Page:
Kentucky Overdose Suicide Prompts Suit Against Responders

The family of a Kentucky man who died of a suicide-related overdose in 2015 has filed suit against the fire department EMTs who they claim failed to properly transport him to the hospital when initially called.

Frank Barberick committed suicide on November 16, 2015 by taking a large quantity of his prescribed medication. Boone County Sheriff’s Deputy Brett Dover arrived at Barberick’s residence in response to a 911 hang-up call. At the time Barberick was conscious although showing symptoms of impairment.

Barberick’s wife Jessica informed Deputy Dover had taken the pills, but Barberick denied it. Two Florence Fire Department EMTs, Paul Hilmer and Joshua Ellison, responded along with the Florence Police Department Lieutenant Roger Allen and Officer Mike Stewart.

According to the complaint:

  • Defendant Deputy Dover then asked Mr. Barberick to come downstairs to have an EMT check him out.
  • Barberick refused to go with Defendant Deputy Dover, so Defendant Deputy Dover placed Mr. Barberick under arrest for an outstanding warrant.
  • As Defendant Deputy Dover attempted to move Mr. Barberick out of the apartment, Mr. Barberick attempted multiple times to sit back down on the couch “to wait for the paramedics.”
  • By this point Mr. Barberick’s speech was noticeably more slurred and labored.
  • While on the couch, the Defendants Paul Hilmer and Joshua Ellison, EMT’s, arrived and one asked for Defendant Dover’s flashlight.
  • The EMT examined Mr. Barberick for a total of seven seconds then stood up and said, “His pupils, I mean he’s nothing, no narcotics.”
  • At one point the EMT told Mr. Barberick, “hey hey, stop. You’re mumbling, you ain’t making sense, just stop you’re not helping yourself.”
  • After deciding not to treat Frank, it took Defendant Deputy Dover and one of the EMT’s to get Mr. Barberick down the stairs in order to put him in the cruiser.
  • While in the parking lot, Defendant Deputy Dover conferred with Defendant Stewart as to the likelihood that the jail would accept Mr. Barberick in his condition. Defendant Deputy Dover’s body camera was then turned off.
  • Defendant Lieutenant Roger Allen assisted Defendant Deputy Dover place Mr. Barberick in Defendant Officer Mike Stewart’s patrol car.
  • Defendants Lieutenant Roger Allen, Deputy Dover, and Officer Mike Stewart all failed to restrain Mr. Barberick with a safety belt, in violation of department policy.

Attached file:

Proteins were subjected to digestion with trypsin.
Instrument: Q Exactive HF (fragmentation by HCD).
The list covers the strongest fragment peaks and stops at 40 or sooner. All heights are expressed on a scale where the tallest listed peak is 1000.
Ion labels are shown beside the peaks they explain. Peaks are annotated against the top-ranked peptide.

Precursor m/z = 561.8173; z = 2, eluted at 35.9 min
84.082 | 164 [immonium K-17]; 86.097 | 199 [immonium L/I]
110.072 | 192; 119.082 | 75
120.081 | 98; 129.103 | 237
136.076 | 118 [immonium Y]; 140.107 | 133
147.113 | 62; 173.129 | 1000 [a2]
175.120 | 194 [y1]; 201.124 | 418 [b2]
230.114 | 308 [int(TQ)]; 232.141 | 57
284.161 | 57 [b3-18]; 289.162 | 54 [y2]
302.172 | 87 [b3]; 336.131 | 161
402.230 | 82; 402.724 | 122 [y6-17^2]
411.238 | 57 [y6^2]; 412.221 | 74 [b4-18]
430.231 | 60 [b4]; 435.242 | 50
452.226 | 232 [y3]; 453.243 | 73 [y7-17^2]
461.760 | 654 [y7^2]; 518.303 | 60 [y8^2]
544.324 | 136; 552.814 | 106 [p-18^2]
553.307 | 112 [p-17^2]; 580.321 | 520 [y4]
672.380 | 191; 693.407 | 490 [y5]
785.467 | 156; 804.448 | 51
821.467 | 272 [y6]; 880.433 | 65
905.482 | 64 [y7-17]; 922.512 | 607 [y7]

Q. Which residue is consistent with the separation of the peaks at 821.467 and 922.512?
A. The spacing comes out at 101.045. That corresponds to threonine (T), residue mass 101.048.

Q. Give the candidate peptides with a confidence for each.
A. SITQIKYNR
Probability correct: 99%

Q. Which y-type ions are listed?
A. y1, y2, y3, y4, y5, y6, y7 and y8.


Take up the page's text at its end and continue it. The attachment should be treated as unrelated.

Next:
• Defendant Officer Mike Stewart transported Mr. Barberick to the Boone County Detention Center.
  • On the way to the Detention Center, Defendant Mike Stewart noticed that Mr. Barberick was snoozing or snoring in the back seat.
  • When he arrived at the Detention Center, Mr. Barberick was unresponsive and was not breathing.
  • The Detention Center staff started CPR and requested paramedics assistance. The responding paramedics continued CPR and acknowledged that the original call was placed because Mr. Barberick “was drunk and had taken a handful of pills.”
  • A Burlington paramedic squad arrived to transport Mr. Barberick to the hospital.
  • The paramedics’ attempt to resuscitate Mr. Barberick failed.

The suit was filed by Jessica Barberick, individually, as the Administratrix of Frank’s estate, and as the personal representative of their daughter, Lacy Barberick. It names Florence Fire Department EMTs Hilmer and Ellison, Florence Police Department Lieutenant Allen and Officer Stewart, and Deputy Dover individually. Their organizations were not named as defendants in the suit.

The suit accuses the responders of “deliberate indifference”:

  • Barberick’s need for medical treatment was so obvious that even a layperson could have easily recognized the necessity for a doctor’s intervention, treatment and attention.
  • Defendants were objectively and subjectively aware of the risk to Mr. Barberick’s health and drew the inference that a substantial risk of harm to Mr. Barberick existed.
  • Defendants consciously disregarded the risk of overdose and failed to seek and/or provide medical treatment.
  • Upon information and belief, medical treatment by the EMTs during transport to an emergency room would have been able to prevent Mr. Barberick’s death.
  • Defendants actions were a deliberate indifference and created a substantial risk of serious harm to Mr. Barberick’s future health, violating his Eighth Amendment rights.
  • Due to the Defendants deliberate indifference to the decedent’s serious medical needs, Mr. Barberick died while in custody.

The suit seeks damages for Barberick’s pain and suffering, final expenses associated with his death, loss of consortium to his family members, and punitive damages.

Here is a copy of the complaint: barberick-v-florence-fire

About Curt Varone

Curt Varone has over 45 years of fire service experience and 35 as a practicing attorney licensed in both Rhode Island and Maine. His background includes 29 years as a career firefighter in Providence (retiring as a Deputy Assistant Chief), as well as volunteer and paid on call experience. He is the author of two books: Legal Considerations for Fire and Emergency Services, (2006, 2nd ed. 2011, 3rd ed. 2014, 4th ed. 2022) and Fire Officer's Legal Handbook (2007), and is a contributing editor for Firehouse Magazine writing the Fire Law column.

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